Product Selector

Fusion 5.11
    Fusion 5.11

    Deploy Fusion at Scale

    Before you begin, see Fusion Server Deployment to understand the architecture and requirements.

    This article explains how to plan and execute a Fusion deployment at the scale required for staging or production.

    While the setup_f5_*.sh scripts are handy for getting started and proof-of-concept purposes, this article covers the planning process for building a production-ready environment.

    Prerequisites

    You must meet the following prerequisites before you can customize your Fusion cluster:

    • A local copy of the fusion-cloud-native repository. This must be up-to-date with the latest master branch.

    • Any cloud provider-specific command line tools, such as gcloud or aws, and kubectl.

      See the platform-specific instructions linked above, or check with your cloud provider.

    • Helm v3

      • To install on a Mac:

        brew upgrade kubernetes-helm
      • For other operating systems, download from Helm Releases.

      • Verify your installation:

        helm version --short
        v3.0.0+ge29ce2a
    • Kubernetes namespace

      • Collect the following information about your Kubernetes environment:

        • CLUSTER: Cluster name (passed to our setup scripts using the -c arg)

        • NAMESPACE: Kubernetes namespace where to install Fusion; a namespace should only contain lowercase letters (a-z), digits (0-9), or dash. No periods or underscores allowed.

    • (optional) Clarify your organization’s DockerHub policy. The Fusion Helm chart points to public Docker images on DockerHub. Your organization may not allow Kubernetes to pull images directly from DockerHub or may require extra security scanning before loading images into production clusters.

      Consult your Kubernetes and Docker admin team to find how to get the Fusion images loaded into a registry that’s accessible to your cluster. You can update the image for each service using the custom values YAML file.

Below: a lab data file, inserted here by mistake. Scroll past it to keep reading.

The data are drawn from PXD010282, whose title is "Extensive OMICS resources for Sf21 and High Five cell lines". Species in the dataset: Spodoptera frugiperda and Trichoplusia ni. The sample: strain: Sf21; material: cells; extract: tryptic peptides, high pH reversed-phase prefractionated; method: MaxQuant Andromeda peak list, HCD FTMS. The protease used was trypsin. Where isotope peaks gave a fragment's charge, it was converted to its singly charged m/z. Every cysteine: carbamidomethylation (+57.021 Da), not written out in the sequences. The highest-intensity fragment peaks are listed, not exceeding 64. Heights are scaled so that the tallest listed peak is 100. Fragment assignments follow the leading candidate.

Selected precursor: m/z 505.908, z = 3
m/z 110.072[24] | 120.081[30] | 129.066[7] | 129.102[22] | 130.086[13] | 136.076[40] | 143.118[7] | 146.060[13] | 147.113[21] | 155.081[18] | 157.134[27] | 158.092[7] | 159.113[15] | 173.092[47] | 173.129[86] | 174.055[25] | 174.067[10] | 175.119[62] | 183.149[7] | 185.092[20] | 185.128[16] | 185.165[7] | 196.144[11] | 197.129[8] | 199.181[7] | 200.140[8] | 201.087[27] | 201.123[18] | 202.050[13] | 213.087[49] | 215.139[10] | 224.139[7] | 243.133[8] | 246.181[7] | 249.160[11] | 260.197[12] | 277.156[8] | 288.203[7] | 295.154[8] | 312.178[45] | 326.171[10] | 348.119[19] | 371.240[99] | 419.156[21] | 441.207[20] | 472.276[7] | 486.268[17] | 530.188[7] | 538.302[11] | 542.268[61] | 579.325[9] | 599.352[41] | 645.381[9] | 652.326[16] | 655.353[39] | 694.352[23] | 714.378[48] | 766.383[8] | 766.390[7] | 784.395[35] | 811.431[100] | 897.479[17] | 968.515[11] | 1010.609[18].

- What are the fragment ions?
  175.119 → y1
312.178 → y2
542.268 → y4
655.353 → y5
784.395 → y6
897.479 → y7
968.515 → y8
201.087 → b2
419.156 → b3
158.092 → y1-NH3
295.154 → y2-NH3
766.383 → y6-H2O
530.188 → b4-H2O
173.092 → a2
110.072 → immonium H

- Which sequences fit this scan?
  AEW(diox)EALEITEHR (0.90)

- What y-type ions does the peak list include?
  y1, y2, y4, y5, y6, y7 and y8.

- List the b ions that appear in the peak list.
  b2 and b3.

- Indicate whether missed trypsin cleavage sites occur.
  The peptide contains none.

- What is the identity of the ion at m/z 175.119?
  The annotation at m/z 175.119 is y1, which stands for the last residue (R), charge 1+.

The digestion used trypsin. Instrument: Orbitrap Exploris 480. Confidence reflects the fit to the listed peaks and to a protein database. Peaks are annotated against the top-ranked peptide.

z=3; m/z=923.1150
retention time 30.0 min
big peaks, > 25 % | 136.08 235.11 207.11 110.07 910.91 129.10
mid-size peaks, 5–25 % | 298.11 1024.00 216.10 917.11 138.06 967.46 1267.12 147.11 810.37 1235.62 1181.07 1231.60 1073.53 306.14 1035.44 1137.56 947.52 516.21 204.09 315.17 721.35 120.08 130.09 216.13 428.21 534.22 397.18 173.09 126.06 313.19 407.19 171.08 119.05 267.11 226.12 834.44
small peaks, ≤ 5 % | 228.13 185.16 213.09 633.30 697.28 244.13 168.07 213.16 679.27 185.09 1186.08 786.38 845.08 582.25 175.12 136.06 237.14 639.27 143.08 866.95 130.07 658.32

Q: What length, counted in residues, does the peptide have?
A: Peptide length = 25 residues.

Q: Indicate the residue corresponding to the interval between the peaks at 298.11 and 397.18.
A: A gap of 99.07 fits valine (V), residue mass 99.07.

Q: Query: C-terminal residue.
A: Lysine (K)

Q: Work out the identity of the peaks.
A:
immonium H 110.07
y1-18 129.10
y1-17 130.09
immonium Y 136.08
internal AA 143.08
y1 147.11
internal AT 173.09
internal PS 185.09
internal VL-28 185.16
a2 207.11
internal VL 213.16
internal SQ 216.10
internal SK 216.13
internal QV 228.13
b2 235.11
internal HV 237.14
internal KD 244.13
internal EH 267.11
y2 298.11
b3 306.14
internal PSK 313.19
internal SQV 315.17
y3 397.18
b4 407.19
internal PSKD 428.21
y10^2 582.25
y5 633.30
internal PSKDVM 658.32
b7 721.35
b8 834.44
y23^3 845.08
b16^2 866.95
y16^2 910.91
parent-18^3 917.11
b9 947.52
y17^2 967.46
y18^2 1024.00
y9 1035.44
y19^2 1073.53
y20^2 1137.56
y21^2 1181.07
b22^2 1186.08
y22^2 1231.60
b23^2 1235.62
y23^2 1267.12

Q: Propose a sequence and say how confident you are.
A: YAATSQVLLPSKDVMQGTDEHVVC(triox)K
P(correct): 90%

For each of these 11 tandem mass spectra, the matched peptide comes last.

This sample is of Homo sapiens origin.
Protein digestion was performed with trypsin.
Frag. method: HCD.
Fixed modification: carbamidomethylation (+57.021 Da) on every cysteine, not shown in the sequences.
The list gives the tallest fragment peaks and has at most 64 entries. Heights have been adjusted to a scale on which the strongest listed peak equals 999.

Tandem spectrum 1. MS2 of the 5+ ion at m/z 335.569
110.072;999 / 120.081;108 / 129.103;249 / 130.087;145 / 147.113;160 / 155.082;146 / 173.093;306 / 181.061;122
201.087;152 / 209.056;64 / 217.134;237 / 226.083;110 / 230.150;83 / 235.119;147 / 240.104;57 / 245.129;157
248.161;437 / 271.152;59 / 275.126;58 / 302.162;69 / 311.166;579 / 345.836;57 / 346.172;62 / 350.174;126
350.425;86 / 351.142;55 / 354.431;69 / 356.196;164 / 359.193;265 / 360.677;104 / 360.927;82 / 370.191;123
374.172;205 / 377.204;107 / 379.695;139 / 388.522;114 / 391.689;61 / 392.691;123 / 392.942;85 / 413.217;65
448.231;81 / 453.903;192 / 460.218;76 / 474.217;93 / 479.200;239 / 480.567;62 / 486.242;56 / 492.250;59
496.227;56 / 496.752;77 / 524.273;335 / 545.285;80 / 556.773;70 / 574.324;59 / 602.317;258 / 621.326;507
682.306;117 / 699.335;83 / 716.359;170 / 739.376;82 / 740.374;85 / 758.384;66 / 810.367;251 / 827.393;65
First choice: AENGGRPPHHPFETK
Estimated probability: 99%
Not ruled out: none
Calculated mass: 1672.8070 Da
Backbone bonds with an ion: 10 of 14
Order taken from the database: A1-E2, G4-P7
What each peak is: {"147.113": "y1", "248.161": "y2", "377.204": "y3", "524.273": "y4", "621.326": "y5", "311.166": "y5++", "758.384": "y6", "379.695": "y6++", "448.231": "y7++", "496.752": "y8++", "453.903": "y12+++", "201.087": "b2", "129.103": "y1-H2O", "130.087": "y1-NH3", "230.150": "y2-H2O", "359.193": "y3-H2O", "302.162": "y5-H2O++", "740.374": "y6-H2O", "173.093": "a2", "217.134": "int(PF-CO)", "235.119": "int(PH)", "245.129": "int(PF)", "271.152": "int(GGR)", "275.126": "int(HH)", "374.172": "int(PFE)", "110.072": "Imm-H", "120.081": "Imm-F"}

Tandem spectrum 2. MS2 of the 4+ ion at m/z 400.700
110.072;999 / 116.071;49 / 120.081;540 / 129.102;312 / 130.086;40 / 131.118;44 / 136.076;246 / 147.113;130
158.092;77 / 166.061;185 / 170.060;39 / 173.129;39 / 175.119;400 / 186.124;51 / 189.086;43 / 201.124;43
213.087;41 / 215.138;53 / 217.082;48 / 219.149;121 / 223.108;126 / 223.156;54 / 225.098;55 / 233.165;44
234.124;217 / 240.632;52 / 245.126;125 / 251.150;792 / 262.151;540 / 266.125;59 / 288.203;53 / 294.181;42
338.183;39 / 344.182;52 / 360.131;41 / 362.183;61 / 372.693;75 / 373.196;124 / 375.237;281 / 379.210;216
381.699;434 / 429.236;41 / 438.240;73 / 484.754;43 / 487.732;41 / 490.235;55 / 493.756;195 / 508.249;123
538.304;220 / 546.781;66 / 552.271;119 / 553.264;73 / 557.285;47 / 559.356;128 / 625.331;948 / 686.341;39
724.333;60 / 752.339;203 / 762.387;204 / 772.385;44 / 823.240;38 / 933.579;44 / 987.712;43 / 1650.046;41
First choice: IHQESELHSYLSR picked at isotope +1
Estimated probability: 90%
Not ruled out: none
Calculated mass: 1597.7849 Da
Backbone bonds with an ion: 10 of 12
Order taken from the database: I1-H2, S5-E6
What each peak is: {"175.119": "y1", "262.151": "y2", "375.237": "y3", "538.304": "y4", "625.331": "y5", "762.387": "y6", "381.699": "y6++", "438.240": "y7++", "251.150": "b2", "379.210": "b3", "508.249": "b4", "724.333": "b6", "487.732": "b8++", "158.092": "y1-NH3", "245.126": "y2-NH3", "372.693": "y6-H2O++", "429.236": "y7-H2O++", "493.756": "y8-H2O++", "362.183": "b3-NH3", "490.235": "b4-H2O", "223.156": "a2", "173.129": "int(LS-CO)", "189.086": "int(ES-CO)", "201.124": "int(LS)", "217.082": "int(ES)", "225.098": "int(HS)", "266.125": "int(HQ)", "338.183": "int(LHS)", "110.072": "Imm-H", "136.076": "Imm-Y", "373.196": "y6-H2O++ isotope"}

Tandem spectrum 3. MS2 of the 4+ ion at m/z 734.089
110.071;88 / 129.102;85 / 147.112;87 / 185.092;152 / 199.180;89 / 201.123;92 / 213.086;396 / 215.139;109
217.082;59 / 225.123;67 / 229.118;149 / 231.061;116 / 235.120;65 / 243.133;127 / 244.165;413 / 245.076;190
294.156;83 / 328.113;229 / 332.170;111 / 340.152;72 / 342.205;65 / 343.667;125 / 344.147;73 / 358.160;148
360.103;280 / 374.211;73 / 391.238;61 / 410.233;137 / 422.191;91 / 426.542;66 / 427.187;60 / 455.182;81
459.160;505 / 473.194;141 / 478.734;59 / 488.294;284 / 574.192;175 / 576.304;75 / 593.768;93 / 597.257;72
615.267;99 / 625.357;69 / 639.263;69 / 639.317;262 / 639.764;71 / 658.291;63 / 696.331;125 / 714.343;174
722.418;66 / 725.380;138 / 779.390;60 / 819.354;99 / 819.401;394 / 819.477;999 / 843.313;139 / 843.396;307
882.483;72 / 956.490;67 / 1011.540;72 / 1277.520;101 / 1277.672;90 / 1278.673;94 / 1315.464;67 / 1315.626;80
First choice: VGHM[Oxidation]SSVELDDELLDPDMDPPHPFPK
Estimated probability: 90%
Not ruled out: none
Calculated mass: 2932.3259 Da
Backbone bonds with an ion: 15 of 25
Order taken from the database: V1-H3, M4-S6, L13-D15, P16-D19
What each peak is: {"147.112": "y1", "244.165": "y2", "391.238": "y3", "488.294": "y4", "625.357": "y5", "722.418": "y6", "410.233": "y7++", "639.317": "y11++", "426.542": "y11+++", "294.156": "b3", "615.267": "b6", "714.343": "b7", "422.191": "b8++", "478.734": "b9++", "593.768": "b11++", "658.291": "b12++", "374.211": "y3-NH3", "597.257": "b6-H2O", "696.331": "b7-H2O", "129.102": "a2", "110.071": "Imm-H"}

Kubernetes namespace tips
    • Fusion 5 service discovery requires all services for the same release be deployed in the same namespace. Moreover, you should only run one instance of Fusion in a namespace. If you need multiple instances of Fusion running in the same Kubernetes cluster, then you need to deploy them in separate namespaces.

    • If your organization requires CPU / Memory quotas for namespaces, you can start with a minimum of 12 CPU and 45GB of RAM (such as 3 x n1-standard-4 on GKE), but you will need to increase the quotas once you start load testing Fusion with production workloads and real datasets.

    • Fusion requires at least 3 ZooKeeper nodes and 2 Solr nodes to achieve high availability.

    Custom values YAML file

    1. Clone the fusion-cloud-native repository: git clone https://github.com/lucidworks/fusion-cloud-native

    2. Run the customize_fusion_values.sh script.

      ./customize_fusion_values.sh  --provider <provider> -c <cluster> -n <namespace> \
        --num-solr 3 \
        --solr-disk-gb 100 \
        --node-pool <node_selector> \
        --prometheus true \
        --with-resource-limits \
        --with-affinity-rules
      Pass the --help parameter to see script usage details.

      The script creates the following files:

      File Description

      <provider>_<cluster>_<namespace>_fusion_values.yaml

      Main custom values YAML used to override Helm chart defaults for Fusion microservices.

      <provider>_<cluster>_<namespace>_monitoring_values.yaml

      Custom values yaml used to configure Prometheus and Grafana.

      <provider>_<cluster>_<namespace>_fusion_resources.yaml

      Resource requests and limits for all Microservices.